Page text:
Customization of a generic model with biometry data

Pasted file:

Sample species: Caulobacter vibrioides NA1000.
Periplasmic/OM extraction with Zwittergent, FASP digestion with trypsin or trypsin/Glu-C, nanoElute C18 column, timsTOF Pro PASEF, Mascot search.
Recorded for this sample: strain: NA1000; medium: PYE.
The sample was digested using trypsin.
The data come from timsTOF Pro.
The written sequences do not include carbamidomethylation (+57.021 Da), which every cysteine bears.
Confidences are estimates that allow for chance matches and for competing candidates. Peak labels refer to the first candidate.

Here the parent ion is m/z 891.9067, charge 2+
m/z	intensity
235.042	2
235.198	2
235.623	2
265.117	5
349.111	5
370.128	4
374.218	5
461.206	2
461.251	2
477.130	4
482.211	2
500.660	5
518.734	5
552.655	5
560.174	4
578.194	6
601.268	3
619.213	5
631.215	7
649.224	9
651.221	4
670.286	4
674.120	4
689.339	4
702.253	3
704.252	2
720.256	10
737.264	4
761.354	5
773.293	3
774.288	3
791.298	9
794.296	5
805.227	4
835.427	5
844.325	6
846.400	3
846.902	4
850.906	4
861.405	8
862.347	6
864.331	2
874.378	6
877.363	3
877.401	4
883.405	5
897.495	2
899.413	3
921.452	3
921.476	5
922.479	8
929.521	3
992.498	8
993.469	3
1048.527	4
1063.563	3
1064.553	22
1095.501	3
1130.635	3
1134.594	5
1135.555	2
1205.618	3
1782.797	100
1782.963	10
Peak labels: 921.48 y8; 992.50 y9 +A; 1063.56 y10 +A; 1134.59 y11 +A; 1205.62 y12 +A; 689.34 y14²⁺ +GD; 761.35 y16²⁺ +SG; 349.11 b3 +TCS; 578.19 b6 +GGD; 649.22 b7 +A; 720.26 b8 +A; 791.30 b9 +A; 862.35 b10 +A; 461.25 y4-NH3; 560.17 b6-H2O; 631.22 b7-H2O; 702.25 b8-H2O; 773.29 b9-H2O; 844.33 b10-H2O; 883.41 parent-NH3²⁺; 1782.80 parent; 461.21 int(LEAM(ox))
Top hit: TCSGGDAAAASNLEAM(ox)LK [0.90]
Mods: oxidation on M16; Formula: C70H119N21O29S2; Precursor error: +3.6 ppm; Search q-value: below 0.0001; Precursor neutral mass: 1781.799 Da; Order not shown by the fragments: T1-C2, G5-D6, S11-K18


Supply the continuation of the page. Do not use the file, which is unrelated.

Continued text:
The anterior corneal surface of the generic model was replaced with a customized surface referenced to the vertex norm located with Purkinje images. The corneal anterior surface (mean diameter = 10.32 mm, SD = 0.54 mm) was represented mathematically by an aspherical surface plus Zernike polynomials determined by least-squares fitting as already described (mean root mean square [RMS] error = 46.9 ± 11.4 μm, range = 31.7–75.7 μm), while the posterior corneal surface had a fixed radius of curvature and conic constant (r = −6.4 mm, P = 0.82; Dubbelman, Weeber, Van Der Heijde, & Völker-Dieben, 2002). To facilitate the OWT process, the z-axis of the customized cornea referenced to the VK axis was rotated and translated to become aligned with the primary LoS—that is, the reference axis of visual-field maps of ocular aberrations—as described in detail elsewhere (Liu & Thibos, 2017). The sign convention used for corneal rotation (Display Formula\(\def\upalpha{\unicode[Times]{x3B1}}\)\(\def\upbeta{\unicode[Times]{x3B2}}\)\(\def\upgamma{\unicode[Times]{x3B3}}\)\(\def\updelta{\unicode[Times]{x3B4}}\)\(\def\upvarepsilon{\unicode[Times]{x3B5}}\)\(\def\upzeta{\unicode[Times]{x3B6}}\)\(\def\upeta{\unicode[Times]{x3B7}}\)\(\def\uptheta{\unicode[Times]{x3B8}}\)\(\def\upiota{\unicode[Times]{x3B9}}\)\(\def\upkappa{\unicode[Times]{x3BA}}\)\(\def\uplambda{\unicode[Times]{x3BB}}\)\(\def\upmu{\unicode[Times]{x3BC}}\)\(\def\upnu{\unicode[Times]{x3BD}}\)\(\def\upxi{\unicode[Times]{x3BE}}\)\(\def\upomicron{\unicode[Times]{x3BF}}\)\(\def\uppi{\unicode[Times]{x3C0}}\)\(\def\uprho{\unicode[Times]{x3C1}}\)\(\def\upsigma{\unicode[Times]{x3C3}}\)\(\def\uptau{\unicode[Times]{x3C4}}\)\(\def\upupsilon{\unicode[Times]{x3C5}}\)\(\def\upphi{\unicode[Times]{x3C6}}\)\(\def\upchi{\unicode[Times]{x3C7}}\)\(\def\uppsy{\unicode[Times]{x3C8}}\)\(\def\upomega{\unicode[Times]{x3C9}}\)\(\def\bialpha{\boldsymbol{\alpha}}\)\(\def\bibeta{\boldsymbol{\beta}}\)\(\def\bigamma{\boldsymbol{\gamma}}\)\(\def\bidelta{\boldsymbol{\delta}}\)\(\def\bivarepsilon{\boldsymbol{\varepsilon}}\)\(\def\bizeta{\boldsymbol{\zeta}}\)\(\def\bieta{\boldsymbol{\eta}}\)\(\def\bitheta{\boldsymbol{\theta}}\)\(\def\biiota{\boldsymbol{\iota}}\)\(\def\bikappa{\boldsymbol{\kappa}}\)\(\def\bilambda{\boldsymbol{\lambda}}\)\(\def\bimu{\boldsymbol{\mu}}\)\(\def\binu{\boldsymbol{\nu}}\)\(\def\bixi{\boldsymbol{\xi}}\)\(\def\biomicron{\boldsymbol{\micron}}\)\(\def\bipi{\boldsymbol{\pi}}\)\(\def\birho{\boldsymbol{\rho}}\)\(\def\bisigma{\boldsymbol{\sigma}}\)\(\def\bitau{\boldsymbol{\tau}}\)\(\def\biupsilon{\boldsymbol{\upsilon}}\)\(\def\biphi{\boldsymbol{\phi}}\)\(\def\bichi{\boldsymbol{\chi}}\)\(\def\bipsy{\boldsymbol{\psy}}\)\(\def\biomega{\boldsymbol{\omega}}\)\(\def\bupalpha{\unicode[Times]{x1D6C2}}\)\(\def\bupbeta{\unicode[Times]{x1D6C3}}\)\(\def\bupgamma{\unicode[Times]{x1D6C4}}\)\(\def\bupdelta{\unicode[Times]{x1D6C5}}\)\(\def\bupepsilon{\unicode[Times]{x1D6C6}}\)\(\def\bupvarepsilon{\unicode[Times]{x1D6DC}}\)\(\def\bupzeta{\unicode[Times]{x1D6C7}}\)\(\def\bupeta{\unicode[Times]{x1D6C8}}\)\(\def\buptheta{\unicode[Times]{x1D6C9}}\)\(\def\bupiota{\unicode[Times]{x1D6CA}}\)\(\def\bupkappa{\unicode[Times]{x1D6CB}}\)\(\def\buplambda{\unicode[Times]{x1D6CC}}\)\(\def\bupmu{\unicode[Times]{x1D6CD}}\)\(\def\bupnu{\unicode[Times]{x1D6CE}}\)\(\def\bupxi{\unicode[Times]{x1D6CF}}\)\(\def\bupomicron{\unicode[Times]{x1D6D0}}\)\(\def\buppi{\unicode[Times]{x1D6D1}}\)\(\def\buprho{\unicode[Times]{x1D6D2}}\)\(\def\bupsigma{\unicode[Times]{x1D6D4}}\)\(\def\buptau{\unicode[Times]{x1D6D5}}\)\(\def\bupupsilon{\unicode[Times]{x1D6D6}}\)\(\def\bupphi{\unicode[Times]{x1D6D7}}\)\(\def\bupchi{\unicode[Times]{x1D6D8}}\)\(\def\buppsy{\unicode[Times]{x1D6D9}}\)\(\def\bupomega{\unicode[Times]{x1D6DA}}\)\(\def\bupvartheta{\unicode[Times]{x1D6DD}}\)\(\def\bGamma{\bf{\Gamma}}\)\(\def\bDelta{\bf{\Delta}}\)\(\def\bTheta{\bf{\Theta}}\)\(\def\bLambda{\bf{\Lambda}}\)\(\def\bXi{\bf{\Xi}}\)\(\def\bPi{\bf{\Pi}}\)\(\def\bSigma{\bf{\Sigma}}\)\(\def\bUpsilon{\bf{\Upsilon}}\)\(\def\bPhi{\bf{\Phi}}\)\(\def\bPsi{\bf{\Psi}}\)\(\def\bOmega{\bf{\Omega}}\)\(\def\iGamma{\unicode[Times]{x1D6E4}}\)\(\def\iDelta{\unicode[Times]{x1D6E5}}\)\(\def\iTheta{\unicode[Times]{x1D6E9}}\)\(\def\iLambda{\unicode[Times]{x1D6EC}}\)\(\def\iXi{\unicode[Times]{x1D6EF}}\)\(\def\iPi{\unicode[Times]{x1D6F1}}\)\(\def\iSigma{\unicode[Times]{x1D6F4}}\)\(\def\iUpsilon{\unicode[Times]{x1D6F6}}\)\(\def\iPhi{\unicode[Times]{x1D6F7}}\)\(\def\iPsi{\unicode[Times]{x1D6F9}}\)\(\def\iOmega{\unicode[Times]{x1D6FA}}\)\(\def\biGamma{\unicode[Times]{x1D71E}}\)\(\def\biDelta{\unicode[Times]{x1D71F}}\)\(\def\biTheta{\unicode[Times]{x1D723}}\)\(\def\biLambda{\unicode[Times]{x1D726}}\)\(\def\biXi{\unicode[Times]{x1D729}}\)\(\def\biPi{\unicode[Times]{x1D72B}}\)\(\def\biSigma{\unicode[Times]{x1D72E}}\)\(\def\biUpsilon{\unicode[Times]{x1D730}}\)\(\def\biPhi{\unicode[Times]{x1D731}}\)\(\def\biPsi{\unicode[Times]{x1D733}}\)\(\def\biOmega{\unicode[Times]{x1D734}}\)\(\alpha _x^{\prime} ,\alpha _y^{\prime} \)) and translation (Display Formula\({\rm{\Delta }}x,{\rm{\Delta }}y)\) is illustrated in Figure 1 (with the magnitude of translations and rotations exaggerated for clarity). Positive Display Formula\({\rm{\Delta }}x\) and Display Formula\(\alpha _x^{\prime} \) indicate the nasal visual field, while positive Display Formula\({\rm{\Delta }}y\) and Display Formula\(\alpha _y^{\prime} \) indicate the inferior visual field. This alignment was necessary to ensure that Zemax computed the optical thickness of the cornea in the direction that light rays travel through the eye's pupil. To allow for internal axial astigmatism (Liu & Thibos, 2017), the anterior surface of the crystalline lens was modeled by a toroidal surface with two independent conic constants associated with principal meridians. The starting point for optimization used a generic posterior lens surface with radius of curvature rp = −6 mm and conic constant P = 1. The retinal surface was assumed to be spherical with an initial radius of curvature rretina = −12 mm.